Song of Solomon is pretty steamy. In terms of graphic content—if you could really understand it—, it’d get an X-rating. The lovers taste, touch, mingle, play and consummate their love through every poetic verse.
And they talk about it. Man, do they have a lot to say. Talk, it seems, is pretty alluring. They speak of their love for each other. As in many languages, there are specific kinds of love rather than the one tell-all word that the English language uses. (I love my husband. I also love hot fudge sundaes. Just not the same way.) The kind of love found in the pages of Solomon’s love song is rather telling. It’s not erotic love. It’s not romantic love. It’s not committed love. It is…(drum roll, please)…”uncle love.” What?
It was actually a love that spoke of friendship. Not just any friendship, but one in which there was incredibly safety. This, not an erotic love, is the kind of love that should be at the heart of great, playful pleasure.
Contrast this to some love stories in the Old Testament where a physical love—characterized by “falling in love”—is expressed and acted upon. In the midst of this erotic kind of love, we find a lot of tragic endings. Stories that highlight this love include David and Bathsheba. Samson and Delilah. Need I go on? Despite the fact that a physical attraction often leads to heartache, it seems to be the American way.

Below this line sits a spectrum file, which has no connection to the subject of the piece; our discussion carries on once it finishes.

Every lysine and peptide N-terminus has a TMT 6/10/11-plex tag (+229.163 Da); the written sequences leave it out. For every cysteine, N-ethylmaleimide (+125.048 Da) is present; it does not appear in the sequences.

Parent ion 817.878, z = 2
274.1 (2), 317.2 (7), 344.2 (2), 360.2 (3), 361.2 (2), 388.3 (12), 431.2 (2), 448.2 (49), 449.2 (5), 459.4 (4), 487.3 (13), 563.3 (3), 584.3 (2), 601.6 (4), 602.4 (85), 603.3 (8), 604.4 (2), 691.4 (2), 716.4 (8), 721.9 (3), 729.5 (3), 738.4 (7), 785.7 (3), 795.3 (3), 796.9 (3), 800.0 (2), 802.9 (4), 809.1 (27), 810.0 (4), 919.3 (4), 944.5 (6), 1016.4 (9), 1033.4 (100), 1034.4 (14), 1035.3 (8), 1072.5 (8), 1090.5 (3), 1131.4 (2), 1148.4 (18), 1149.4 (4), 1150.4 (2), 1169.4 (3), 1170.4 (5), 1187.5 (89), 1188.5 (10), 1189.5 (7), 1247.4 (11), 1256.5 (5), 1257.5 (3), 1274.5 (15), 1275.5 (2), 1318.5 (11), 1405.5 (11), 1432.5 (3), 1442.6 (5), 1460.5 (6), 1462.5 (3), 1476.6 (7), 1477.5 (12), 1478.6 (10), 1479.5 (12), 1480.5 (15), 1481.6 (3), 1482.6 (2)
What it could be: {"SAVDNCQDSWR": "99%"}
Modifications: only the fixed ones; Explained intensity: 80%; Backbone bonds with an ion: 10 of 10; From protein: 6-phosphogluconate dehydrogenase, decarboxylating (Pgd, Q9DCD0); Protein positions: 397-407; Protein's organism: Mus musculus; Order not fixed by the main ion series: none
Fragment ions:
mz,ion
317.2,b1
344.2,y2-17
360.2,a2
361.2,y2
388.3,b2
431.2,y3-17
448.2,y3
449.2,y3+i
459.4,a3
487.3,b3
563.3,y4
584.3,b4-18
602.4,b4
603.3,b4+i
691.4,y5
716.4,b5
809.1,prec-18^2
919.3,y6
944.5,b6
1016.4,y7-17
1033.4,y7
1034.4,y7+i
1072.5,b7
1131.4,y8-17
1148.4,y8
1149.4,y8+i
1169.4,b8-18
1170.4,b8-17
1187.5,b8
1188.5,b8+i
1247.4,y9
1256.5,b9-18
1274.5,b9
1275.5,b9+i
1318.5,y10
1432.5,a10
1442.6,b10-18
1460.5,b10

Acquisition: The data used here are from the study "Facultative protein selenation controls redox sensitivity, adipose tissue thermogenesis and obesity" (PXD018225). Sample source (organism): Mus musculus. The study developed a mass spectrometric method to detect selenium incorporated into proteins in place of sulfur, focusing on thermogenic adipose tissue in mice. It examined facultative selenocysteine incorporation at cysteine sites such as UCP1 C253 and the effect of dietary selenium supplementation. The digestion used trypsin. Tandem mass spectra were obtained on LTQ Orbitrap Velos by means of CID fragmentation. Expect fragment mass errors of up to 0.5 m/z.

If only people knew the depth of pleasure possible in a friendship love, as expressed in Song of Solomon. It’s statistical! Sex is better when there is a deep friendship. One New York Times best-selling book, The Seven Principles for Making Marriage Work, highlights this truth.
“The determining factor in whether wives feel satisfied with sex, romance, and passion in their marriage is, by 70 percent, the quality of the couple’s friendship. For men, the determining factor is, by 70 percent, the quality of the couple’s friendship. So men and women come from the same planet after all.”
What’s this mean for you? Well, if you’re married: how are you pursuing friendship with your spouse? If you’re not: maybe stop looking for that hot bod attached to the flawless personality with no odd quirks. He doesn’t exist. But a great friendship could be just the ingredient for a passionate marriage.